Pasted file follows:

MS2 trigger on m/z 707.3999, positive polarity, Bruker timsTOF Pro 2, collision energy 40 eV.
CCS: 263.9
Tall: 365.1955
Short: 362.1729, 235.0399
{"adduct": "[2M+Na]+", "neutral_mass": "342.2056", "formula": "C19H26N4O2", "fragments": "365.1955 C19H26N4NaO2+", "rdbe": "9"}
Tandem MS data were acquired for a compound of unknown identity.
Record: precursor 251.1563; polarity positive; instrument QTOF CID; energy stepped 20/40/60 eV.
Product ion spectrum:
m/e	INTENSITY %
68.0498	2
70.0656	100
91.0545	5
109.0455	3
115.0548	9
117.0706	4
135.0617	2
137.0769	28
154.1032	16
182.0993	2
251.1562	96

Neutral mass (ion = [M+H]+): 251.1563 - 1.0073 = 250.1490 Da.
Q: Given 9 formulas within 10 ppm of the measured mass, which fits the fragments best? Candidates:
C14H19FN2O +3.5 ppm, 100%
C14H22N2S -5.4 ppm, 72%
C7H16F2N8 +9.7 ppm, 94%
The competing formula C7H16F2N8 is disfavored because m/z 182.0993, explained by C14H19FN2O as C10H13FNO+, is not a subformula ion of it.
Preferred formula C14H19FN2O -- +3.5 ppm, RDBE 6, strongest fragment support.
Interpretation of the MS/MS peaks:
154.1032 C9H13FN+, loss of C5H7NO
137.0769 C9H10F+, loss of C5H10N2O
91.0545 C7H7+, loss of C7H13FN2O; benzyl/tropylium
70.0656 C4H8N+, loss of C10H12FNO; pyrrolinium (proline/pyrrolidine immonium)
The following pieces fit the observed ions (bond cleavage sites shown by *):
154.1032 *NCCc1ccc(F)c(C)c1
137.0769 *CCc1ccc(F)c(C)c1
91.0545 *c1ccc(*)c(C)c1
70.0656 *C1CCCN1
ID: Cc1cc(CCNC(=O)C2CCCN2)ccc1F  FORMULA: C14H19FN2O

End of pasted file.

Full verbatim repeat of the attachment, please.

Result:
MS2 trigger on m/z 707.3999, positive polarity, Bruker timsTOF Pro 2, collision energy 40 eV.
CCS: 263.9
Tall: 365.1955
Short: 362.1729, 235.0399
{"adduct": "[2M+Na]+", "neutral_mass": "342.2056", "formula": "C19H26N4O2", "fragments": "365.1955 C19H26N4NaO2+", "rdbe": "9"}
Tandem MS data were acquired for a compound of unknown identity.
Record: precursor 251.1563; polarity positive; instrument QTOF CID; energy stepped 20/40/60 eV.
Product ion spectrum:
m/e	INTENSITY %
68.0498	2
70.0656	100
91.0545	5
109.0455	3
115.0548	9
117.0706	4
135.0617	2
137.0769	28
154.1032	16
182.0993	2
251.1562	96

Neutral mass (ion = [M+H]+): 251.1563 - 1.0073 = 250.1490 Da.
Q: Given 9 formulas within 10 ppm of the measured mass, which fits the fragments best? Candidates:
C14H19FN2O +3.5 ppm, 100%
C14H22N2S -5.4 ppm, 72%
C7H16F2N8 +9.7 ppm, 94%
The competing formula C7H16F2N8 is disfavored because m/z 182.0993, explained by C14H19FN2O as C10H13FNO+, is not a subformula ion of it.
Preferred formula C14H19FN2O -- +3.5 ppm, RDBE 6, strongest fragment support.
Interpretation of the MS/MS peaks:
154.1032 C9H13FN+, loss of C5H7NO
137.0769 C9H10F+, loss of C5H10N2O
91.0545 C7H7+, loss of C7H13FN2O; benzyl/tropylium
70.0656 C4H8N+, loss of C10H12FNO; pyrrolinium (proline/pyrrolidine immonium)
The following pieces fit the observed ions (bond cleavage sites shown by *):
154.1032 *NCCc1ccc(F)c(C)c1
137.0769 *CCc1ccc(F)c(C)c1
91.0545 *c1ccc(*)c(C)c1
70.0656 *C1CCCN1
ID: Cc1cc(CCNC(=O)C2CCCN2)ccc1F  FORMULA: C14H19FN2O